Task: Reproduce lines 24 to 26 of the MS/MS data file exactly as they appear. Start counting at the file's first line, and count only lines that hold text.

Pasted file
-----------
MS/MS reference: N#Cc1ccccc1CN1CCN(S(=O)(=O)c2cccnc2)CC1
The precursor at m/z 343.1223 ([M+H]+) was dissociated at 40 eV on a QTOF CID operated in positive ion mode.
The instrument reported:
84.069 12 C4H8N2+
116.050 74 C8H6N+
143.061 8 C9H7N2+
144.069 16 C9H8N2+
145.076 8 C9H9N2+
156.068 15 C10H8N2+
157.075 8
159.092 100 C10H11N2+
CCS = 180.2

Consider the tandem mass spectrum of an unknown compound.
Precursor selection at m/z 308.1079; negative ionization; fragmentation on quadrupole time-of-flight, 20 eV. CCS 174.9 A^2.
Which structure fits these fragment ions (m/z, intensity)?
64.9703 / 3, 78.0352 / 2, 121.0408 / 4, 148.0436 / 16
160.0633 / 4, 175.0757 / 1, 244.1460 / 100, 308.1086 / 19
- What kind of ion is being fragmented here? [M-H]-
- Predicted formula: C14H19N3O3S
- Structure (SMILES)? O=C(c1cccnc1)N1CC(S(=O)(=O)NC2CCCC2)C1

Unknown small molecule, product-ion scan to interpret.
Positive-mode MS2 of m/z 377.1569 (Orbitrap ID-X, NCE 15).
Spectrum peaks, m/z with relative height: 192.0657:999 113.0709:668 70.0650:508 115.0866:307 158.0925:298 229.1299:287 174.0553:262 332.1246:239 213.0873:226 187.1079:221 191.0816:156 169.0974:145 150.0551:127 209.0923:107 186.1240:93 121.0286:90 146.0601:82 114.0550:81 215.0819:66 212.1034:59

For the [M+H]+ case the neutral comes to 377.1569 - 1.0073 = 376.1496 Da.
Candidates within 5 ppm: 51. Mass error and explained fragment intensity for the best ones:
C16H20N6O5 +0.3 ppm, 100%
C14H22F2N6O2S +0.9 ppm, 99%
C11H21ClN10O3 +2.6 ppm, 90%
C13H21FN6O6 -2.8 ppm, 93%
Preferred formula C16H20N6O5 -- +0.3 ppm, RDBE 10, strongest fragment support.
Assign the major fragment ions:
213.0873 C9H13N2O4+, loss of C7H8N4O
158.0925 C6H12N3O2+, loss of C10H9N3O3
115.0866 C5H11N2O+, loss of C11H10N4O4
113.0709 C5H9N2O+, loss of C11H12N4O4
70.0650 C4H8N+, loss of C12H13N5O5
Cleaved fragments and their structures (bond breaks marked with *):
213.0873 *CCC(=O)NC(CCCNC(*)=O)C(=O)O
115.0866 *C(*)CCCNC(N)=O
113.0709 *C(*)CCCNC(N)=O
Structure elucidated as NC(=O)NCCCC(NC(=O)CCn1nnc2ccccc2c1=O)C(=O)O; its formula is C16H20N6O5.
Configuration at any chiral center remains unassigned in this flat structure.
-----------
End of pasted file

For the [M+H]+ case the neutral comes to 377.1569 - 1.0073 = 376.1496 Da.
Candidates within 5 ppm: 51. Mass error and explained fragment intensity for the best ones:
C16H20N6O5 +0.3 ppm, 100%